Documents filed Wednesday afternoon in federal court suggest that the Green Party and N.C. State Board of Elections have not reached an agreement for ending the Greens’ federal lawsuit against the board.
U.S. District Judge James Dever issued an order Monday urging the two sides to submit a mutually acceptable plan by 5 p.m. Wednesday. Dever’s request followed the state elections board’s decision Monday to reverse an earlier ruling and certify the Green Party for the November election.
That decision resolved much of the federal legal dispute. The main unresolved issue involved setting aside the board’s July 1 deadline for submitting Green Party candidate names for the November ballot.
“Plaintiffs respectfully notify the Court that Plaintiffs and Defendants have conferred, [through] counsel, and have worked cooperatively to agree upon the terms of a proposed consent order,” wrote attorney Oliver Hall of the Center for Competitive Democracy, representing the Green Party. “Despite their cooperative efforts, Plaintiffs and Defendants are unable to agree on the terms of a consent order.”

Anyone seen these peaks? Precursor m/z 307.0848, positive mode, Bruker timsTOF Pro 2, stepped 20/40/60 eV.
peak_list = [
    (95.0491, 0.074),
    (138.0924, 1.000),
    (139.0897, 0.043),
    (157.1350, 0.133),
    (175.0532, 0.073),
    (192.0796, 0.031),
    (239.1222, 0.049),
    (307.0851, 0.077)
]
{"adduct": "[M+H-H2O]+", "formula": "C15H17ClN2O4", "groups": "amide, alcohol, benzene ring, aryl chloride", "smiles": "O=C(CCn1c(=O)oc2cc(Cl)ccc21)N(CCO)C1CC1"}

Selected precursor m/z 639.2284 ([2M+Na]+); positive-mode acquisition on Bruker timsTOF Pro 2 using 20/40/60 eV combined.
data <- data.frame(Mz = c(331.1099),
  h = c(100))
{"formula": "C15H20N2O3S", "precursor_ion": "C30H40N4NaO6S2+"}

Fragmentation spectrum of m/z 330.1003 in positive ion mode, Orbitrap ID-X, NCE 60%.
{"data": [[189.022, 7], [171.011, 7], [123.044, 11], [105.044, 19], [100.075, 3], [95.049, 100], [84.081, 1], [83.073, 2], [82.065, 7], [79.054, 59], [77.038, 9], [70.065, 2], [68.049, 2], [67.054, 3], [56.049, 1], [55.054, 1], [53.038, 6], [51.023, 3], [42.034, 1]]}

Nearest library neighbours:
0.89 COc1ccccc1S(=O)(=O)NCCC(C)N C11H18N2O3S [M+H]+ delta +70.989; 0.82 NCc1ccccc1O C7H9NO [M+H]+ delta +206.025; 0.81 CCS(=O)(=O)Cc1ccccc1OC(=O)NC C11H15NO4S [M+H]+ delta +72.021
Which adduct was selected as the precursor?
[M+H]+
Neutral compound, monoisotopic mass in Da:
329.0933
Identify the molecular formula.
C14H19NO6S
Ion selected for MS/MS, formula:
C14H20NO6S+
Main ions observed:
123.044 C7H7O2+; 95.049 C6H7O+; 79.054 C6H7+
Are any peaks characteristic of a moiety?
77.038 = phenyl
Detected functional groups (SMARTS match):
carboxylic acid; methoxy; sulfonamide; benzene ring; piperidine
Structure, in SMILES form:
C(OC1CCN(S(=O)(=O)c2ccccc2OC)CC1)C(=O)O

Greens instead submitted their own proposed order for Dever’s consideration. The judge would block the elections board from applying the July 1 deadline to two Green Party candidates. Matthew Hoh would represent Greens in North Carolina’s U.S. Senate race, while Michael Trudeau would pursue a state Senate seat. Each would be required to complete the necessary paperwork and pay filing fees by Aug. 12.
Dever would order the elections board to include both names on the November ballot if the candidates meet the Aug. 12 deadline.
“The Court retains jurisdiction over all claims asserted by Plaintiffs to grant such further and additional relief as the Court deems appropriate, including declaratory relief, injunctive relief, and an award of reasonable attorney’s fees and litigation costs,” according to the Greens’ proposed order.
The N.C. State Board of Elections can submit its own proposed order for Dever’s consideration.
Had the two groups reached a deal, Dever could have canceled an Aug. 8 hearing in the case. Without an agreement, the hearing is likely to proceed in Raleigh.
As the federal lawsuit reaches a possible resolution, the Green Party’s participation in the November election faces a challenge in state court from the N.C. Democratic Party. Democrats, working with the Elias Law Group, hope to overturn the elections board’s decision to certify the Green Party. Democratic critics question the legality of petition signatures Greens submitted in the party certification process.
Democratic interests working with Elias have filed paperwork to intervene in the federal case as well. Dever has not ruled on that request.
Editor’s note: This is a developing story. Carolina Journal expects updates.